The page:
Not to mention that such seeds are even more likely to grow hermaphrodites, so you can throw them away.

How to Use Male vs. Female Cannabis Plants

First, you need to determine what type of grower you are.

Do you grow cannabis plants for their resinous flowers so that you can smoke or vape them — or do you make cannabis-infused products?

Or are you focused on breeding new strains and preserving the genetics of your favorite lineage?

If you lean toward the first type, you’ll need female plants — and just that. Male cannabis plants don’t produce such flowers. They give you the seed, which can be useful for the breeder — but not if you want to enjoy the signature cannabis experience.

Growing females together with males involves the risk of pollination, and that can destroy your yields.

On the other hand, cannabis breeders need decent genes from males to guarantee the high quality of “newborns.” 

Bottom line? You don’t need males to grow resinous buds, but you need them to ensure the top quality of the female seed — which is impossible to achieve with poor genetics.

Types of Cannabis Seeds

There are two types of cannabis seeds you can get from a seed bank:

  • Feminized seeds these seeds only produce female plants, making them better for inexperienced growers who can’t yet distinguish between the cannabis sexes. They also include most auto-flowering strains.
  • Regular seeds — they can grow both female and male cannabis plants, so you’ll need to separate them at some point to prevent pollination and losses in yields.
Cannabis Seeds

How to Identify Male Plants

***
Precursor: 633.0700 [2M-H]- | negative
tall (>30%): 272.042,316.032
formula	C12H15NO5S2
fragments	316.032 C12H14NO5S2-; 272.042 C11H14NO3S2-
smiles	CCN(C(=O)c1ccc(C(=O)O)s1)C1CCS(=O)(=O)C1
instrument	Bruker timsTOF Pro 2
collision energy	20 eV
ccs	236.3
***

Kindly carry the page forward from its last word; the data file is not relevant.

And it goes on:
Now it’s time to learn the ins and outs of separating the gentlemen from the ladies. It’s not rocket science; all you need is a pair of healthy eyes.

The first four weeks of growth are essential for spotting pollen sacs. At first, they might look too similar to the “pre-flowers” on the female — but in the sixth week, you should be able to determine the gender.

Female Cannabis Plant

When Should You Remove Males From Females?

The moment you can tell the difference between the pollen sac and pre-flowers is when you should take action. 

Just make sure the pollen sac and pre-flower are mature enough so that you don’t accidentally remove female plants from your garden.

The best indicator that you’re looking at the pre-flower is when you see two white hairs coming out from the calyx.

Long story short, be patient, observe, and take notes.

Tips for Growing Male & Female Cannabis Plants

Here are a few handy tips if you’re growing weed from regular seeds:

  • To maximize the yields of cannabis flowers, get rid of male plants as quickly as possible; doing so will help you avoid unwanted pollination in your females.
  • Improve your plant’s metabolism by ensuring small cycles of humidity and drought; this way, they will show their sex earlier than usual.
  • Use flowering stimulants 10 days before flipping lights indoors to increase the formation of new flowers.
  • Don’t disturb your weed’s dark cycle. The main factor causing hermaphroditism in weeds is by interrupting darkness; this can cause small male plants to occur if your particular strain is genetically predestined to become a hermaphrodite.

Final Thoughts On Male vs. Female Cannabis Plants

You need both cannabis genders for growing new strains. Without either of them, we would’ve lost access to this versatile biological tool.

However, not all cannabis growers are interested in plants that grow pollen sacs (males) — and their lens focuses on those that can grow resinous buds (females).

At first, it can be difficult to tell the difference between male and female cannabis plants, especially at the early flowering stage.

If you grow weed for its flowers, the best way to ensure there are no male plants in your garden is to buy feminized cannabis seeds. They will grow only female plants to make sure you end up with a decent yield of high-quality weed.